I had a love-hate relationship with my old boss. The love part was my incredible respect for this former Olympic gold medalist turned CEO of one of the leading professional development companies in the world. He was one of those people who could make an audience laugh, cry, and get inspired—all at the same time. People always came up to me after one of Terry’s amazing speeches to say how lucky I was to work for this man. I’d smile and say, “I sure am”, knowing I was lying through my teeth.
In hindsight it was awfully ironic. Here we were, a company best known for our leadership development programs and materials, and yet we didn’t practice a lick of it within our own company. We were a walking contradiction. Do as we say…not as we do!
Here’s the hate part. Our CEO, Terry, ran the organization with an iron fist. It was the classic parent-child dynamics…and I’m talking about the relationship between Terry and his managers, of which I was the newest. He was a short man who sat behind a very large desk. In fact, his desk was so large that he’d literally be looking down at you as you sat in one of the two little chairs out in front of it. I can’t remember, did I already mention parent-child dynamics? Anyway, you could sum up his management style with these three words: command-and-control. But wait, I’m just getting started.
Whenever Terry wanted to see you, he wanted to see you NOW…not in ten minutes, not when you have time…but NOW! And since he was a man of few words, he’d never tell you why he wanted to see you. As a result, you didn’t know if you were in trouble or if you would be expected to summarize something from one of your past reports that he’s just now getting to. Instead, all you got was, “Can you come down to my office!” It was agonizing.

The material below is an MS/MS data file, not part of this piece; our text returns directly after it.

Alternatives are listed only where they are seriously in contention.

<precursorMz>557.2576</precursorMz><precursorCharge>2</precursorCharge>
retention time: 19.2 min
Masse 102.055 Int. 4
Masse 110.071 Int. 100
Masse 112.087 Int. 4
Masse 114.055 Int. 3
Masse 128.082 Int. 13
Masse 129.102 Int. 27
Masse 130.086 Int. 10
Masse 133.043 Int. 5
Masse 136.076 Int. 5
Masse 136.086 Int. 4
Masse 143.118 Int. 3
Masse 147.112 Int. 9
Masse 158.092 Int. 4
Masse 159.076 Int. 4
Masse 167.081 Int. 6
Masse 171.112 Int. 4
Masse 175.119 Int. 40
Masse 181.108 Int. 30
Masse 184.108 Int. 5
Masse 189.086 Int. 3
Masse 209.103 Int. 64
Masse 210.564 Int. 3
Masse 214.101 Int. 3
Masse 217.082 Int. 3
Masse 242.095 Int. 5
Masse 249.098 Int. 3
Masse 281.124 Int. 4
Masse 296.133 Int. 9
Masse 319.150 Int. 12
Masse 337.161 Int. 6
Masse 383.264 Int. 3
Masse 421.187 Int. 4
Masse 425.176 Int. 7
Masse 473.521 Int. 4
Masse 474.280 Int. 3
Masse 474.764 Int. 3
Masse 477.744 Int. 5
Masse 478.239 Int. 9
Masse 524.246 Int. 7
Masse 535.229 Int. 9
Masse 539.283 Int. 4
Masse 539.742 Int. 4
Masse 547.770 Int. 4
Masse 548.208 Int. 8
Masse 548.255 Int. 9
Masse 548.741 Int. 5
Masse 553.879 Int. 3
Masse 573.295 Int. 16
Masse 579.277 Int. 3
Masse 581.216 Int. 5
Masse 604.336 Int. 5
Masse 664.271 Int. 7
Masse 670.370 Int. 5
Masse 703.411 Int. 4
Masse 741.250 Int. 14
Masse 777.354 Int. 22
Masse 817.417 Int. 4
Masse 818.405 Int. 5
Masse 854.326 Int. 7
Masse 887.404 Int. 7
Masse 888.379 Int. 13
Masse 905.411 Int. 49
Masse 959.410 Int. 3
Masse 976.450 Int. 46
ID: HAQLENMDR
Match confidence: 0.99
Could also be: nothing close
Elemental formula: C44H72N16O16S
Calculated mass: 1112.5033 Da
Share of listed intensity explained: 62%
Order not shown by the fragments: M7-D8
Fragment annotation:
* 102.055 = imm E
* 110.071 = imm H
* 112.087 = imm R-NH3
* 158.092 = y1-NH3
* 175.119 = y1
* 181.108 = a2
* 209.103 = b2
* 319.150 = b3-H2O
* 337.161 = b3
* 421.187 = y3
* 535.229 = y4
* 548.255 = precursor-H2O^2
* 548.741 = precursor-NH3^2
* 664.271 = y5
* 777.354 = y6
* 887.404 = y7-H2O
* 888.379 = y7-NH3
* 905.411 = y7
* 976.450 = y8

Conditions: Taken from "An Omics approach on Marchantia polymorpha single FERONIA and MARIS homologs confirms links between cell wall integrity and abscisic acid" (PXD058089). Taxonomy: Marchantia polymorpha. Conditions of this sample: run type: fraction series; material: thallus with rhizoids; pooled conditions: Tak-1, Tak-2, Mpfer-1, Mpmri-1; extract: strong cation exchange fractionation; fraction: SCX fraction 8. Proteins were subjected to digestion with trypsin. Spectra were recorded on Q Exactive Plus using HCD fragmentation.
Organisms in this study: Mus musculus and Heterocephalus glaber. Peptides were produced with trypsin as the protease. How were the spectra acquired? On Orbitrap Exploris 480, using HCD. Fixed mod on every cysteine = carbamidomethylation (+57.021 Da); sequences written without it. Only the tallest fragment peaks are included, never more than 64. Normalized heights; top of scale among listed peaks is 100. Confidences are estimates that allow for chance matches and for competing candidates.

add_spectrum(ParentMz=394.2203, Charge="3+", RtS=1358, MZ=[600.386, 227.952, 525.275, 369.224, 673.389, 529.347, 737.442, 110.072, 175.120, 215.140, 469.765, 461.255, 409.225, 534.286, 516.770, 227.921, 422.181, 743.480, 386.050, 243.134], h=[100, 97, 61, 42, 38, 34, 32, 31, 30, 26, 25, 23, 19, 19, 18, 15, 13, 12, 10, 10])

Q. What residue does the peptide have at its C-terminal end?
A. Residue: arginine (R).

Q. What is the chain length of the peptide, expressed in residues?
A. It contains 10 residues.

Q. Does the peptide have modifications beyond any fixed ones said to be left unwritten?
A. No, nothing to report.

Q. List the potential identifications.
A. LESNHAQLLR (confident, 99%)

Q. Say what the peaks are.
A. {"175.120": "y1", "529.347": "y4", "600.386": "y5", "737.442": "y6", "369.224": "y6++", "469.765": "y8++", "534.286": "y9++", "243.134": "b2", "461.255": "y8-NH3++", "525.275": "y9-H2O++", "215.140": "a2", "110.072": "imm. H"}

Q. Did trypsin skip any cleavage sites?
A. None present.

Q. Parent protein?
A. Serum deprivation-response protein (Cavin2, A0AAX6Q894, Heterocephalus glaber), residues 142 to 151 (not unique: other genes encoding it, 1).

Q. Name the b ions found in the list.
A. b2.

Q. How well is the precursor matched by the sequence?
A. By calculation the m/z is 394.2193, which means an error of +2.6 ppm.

And to add insult to injury, his office was on the opposite side of the building, in its own wing no less. The laborious walk over involved ambling down an assortment of long hallways, like an unending maze, until you’d eventually pop out right in front of his old and grouchy secretary who seemed to never know you were coming.
“What do you want?” she’d say, without looking up.
You get the idea.
The part that still baffles me to this day is how all the other managers seemed okay with Terry’s abrupt and controlling style. In fact, they seemed to almost welcome the dysfunction, enabling it whenever possible. In hindsight, I think Terry’s ineptness provided comic relief for them. And get this, every Friday all of us managers would sneak out to lunch (we didn’t want Terry to know we were getting together) and meet up at a local pub where we’d take turns sharing Terry-stories over beers (of course this was over twenty years ago).
Unlike my peers, the Terry-bashing every Friday didn’t alleviate or justify his behavior. I still struggled with it and one Friday decided to bring it up at lunch. “I just don’t think it is right,” I’d say, “And he needs to know that we can’t always come running every time he needs something.”